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A novel RNA binding surface of the TAM domain of TIP5/BAZ2A mediates epigenetic regulation of rRNA genes.

Anosova I, Melnik S, Tripsianes K, Kateb F, Grummt I, Sattler M - Nucleic Acids Res. (2015)

Bottom Line: Here, we show that the NMR structure of the TAM domain of TIP5 resembles the fold of the MBD domain, found in methyl-CpG binding proteins.Mutation of critical amino acids within this surface abolishes RNA binding in vitro and in vivo.Our results explain the distinct binding specificities of TAM and MBD domains to RNA and methylated DNA, respectively, and reveal structural features for the interaction of NoRC with non-coding RNA.

View Article: PubMed Central - PubMed

Affiliation: Institute of Structural Biology, Helmholtz Zentrum München, Neuherberg D-85764, Germany Biomolecular NMR and Center for Integrated Protein Science Munich (CIPSM), Department Chemie, Technische Universität München, Garching D-85747, Germany.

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Domain organization of TIP5 and its TAM domain. (A) Top: domain organization of human TIP5. Bottom: the role of pRNA in NoRC-mediated silencing of rRNA genes (1). Intergenic transcripts (red dashed line) originating from the rDNA intergenic spacer are processed into 150–250 nt transcripts, termed pRNA (red waved lines). The interaction of pRNA with TIP5 guides NoRC to the rDNA promoter, an essential step in NoRC-dependent silencing of rRNA genes. (B) Multiple sequence alignment of the TAM domain of hTIP5 (BAZ2A) with phylogenetically related BAZ2A homologs (14) and canonical human MBDs. Sequences were aligned using MUSCLE algorithm (47), color coding according to CLUSTAL-X (48). Secondary structure observed in human TAM (Figure 3) is indicated above the sequence. Structural features of the TAM domain that are not present in MBD folds are indicated by black boxes. Black stars mark residues that are strongly affected in NMR titrations of TIP5/TAM-AT with pRNAmini. Red and black filled circles indicate residues that were mutated to probe the TAM/pRNA interaction interface showing strong or no effect on RNA binding, respectively. Black triangles indicate key residues of the MBD1 that are crucial for its interaction with methylated CpG (52). Many of these residues are not conserved in TAM domains, i.e. TIP5 TAM R538, Q547, Q562. Residue numbering refers to human TIP5.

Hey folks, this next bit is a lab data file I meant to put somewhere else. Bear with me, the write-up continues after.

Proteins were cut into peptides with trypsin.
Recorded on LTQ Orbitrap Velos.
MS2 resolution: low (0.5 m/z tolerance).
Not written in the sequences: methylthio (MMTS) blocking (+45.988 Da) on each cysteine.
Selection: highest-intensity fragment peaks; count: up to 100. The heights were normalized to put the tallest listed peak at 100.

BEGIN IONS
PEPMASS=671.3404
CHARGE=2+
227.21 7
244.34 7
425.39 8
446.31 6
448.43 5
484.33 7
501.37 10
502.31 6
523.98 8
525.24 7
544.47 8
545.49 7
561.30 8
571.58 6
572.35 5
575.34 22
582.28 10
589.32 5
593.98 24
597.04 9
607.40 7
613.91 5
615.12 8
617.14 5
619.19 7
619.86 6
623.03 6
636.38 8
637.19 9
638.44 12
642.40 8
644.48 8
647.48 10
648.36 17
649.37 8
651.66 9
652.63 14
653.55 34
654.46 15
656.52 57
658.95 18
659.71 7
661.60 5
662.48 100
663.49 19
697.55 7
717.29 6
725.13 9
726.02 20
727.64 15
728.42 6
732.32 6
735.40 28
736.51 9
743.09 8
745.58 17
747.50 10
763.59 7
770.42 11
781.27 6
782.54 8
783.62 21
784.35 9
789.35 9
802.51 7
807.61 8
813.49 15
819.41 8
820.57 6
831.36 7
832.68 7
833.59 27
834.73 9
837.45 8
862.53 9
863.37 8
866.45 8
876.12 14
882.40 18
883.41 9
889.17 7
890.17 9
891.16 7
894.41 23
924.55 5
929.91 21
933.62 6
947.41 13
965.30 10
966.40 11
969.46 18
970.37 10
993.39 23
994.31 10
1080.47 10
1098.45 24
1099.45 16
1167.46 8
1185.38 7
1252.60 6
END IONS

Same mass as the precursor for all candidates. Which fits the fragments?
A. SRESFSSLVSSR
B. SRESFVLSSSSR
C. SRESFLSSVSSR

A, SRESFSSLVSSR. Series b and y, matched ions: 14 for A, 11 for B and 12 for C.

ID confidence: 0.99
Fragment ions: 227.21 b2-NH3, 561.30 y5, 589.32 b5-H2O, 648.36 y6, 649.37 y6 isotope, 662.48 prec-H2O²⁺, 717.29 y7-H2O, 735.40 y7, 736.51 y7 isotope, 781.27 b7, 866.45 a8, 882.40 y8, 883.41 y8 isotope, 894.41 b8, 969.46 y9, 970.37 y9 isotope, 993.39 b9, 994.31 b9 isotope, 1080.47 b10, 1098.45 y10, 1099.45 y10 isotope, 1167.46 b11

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Figure 1: Domain organization of TIP5 and its TAM domain. (A) Top: domain organization of human TIP5. Bottom: the role of pRNA in NoRC-mediated silencing of rRNA genes (1). Intergenic transcripts (red dashed line) originating from the rDNA intergenic spacer are processed into 150–250 nt transcripts, termed pRNA (red waved lines). The interaction of pRNA with TIP5 guides NoRC to the rDNA promoter, an essential step in NoRC-dependent silencing of rRNA genes. (B) Multiple sequence alignment of the TAM domain of hTIP5 (BAZ2A) with phylogenetically related BAZ2A homologs (14) and canonical human MBDs. Sequences were aligned using MUSCLE algorithm (47), color coding according to CLUSTAL-X (48). Secondary structure observed in human TAM (Figure 3) is indicated above the sequence. Structural features of the TAM domain that are not present in MBD folds are indicated by black boxes. Black stars mark residues that are strongly affected in NMR titrations of TIP5/TAM-AT with pRNAmini. Red and black filled circles indicate residues that were mutated to probe the TAM/pRNA interaction interface showing strong or no effect on RNA binding, respectively. Black triangles indicate key residues of the MBD1 that are crucial for its interaction with methylated CpG (52). Many of these residues are not conserved in TAM domains, i.e. TIP5 TAM R538, Q547, Q562. Residue numbering refers to human TIP5.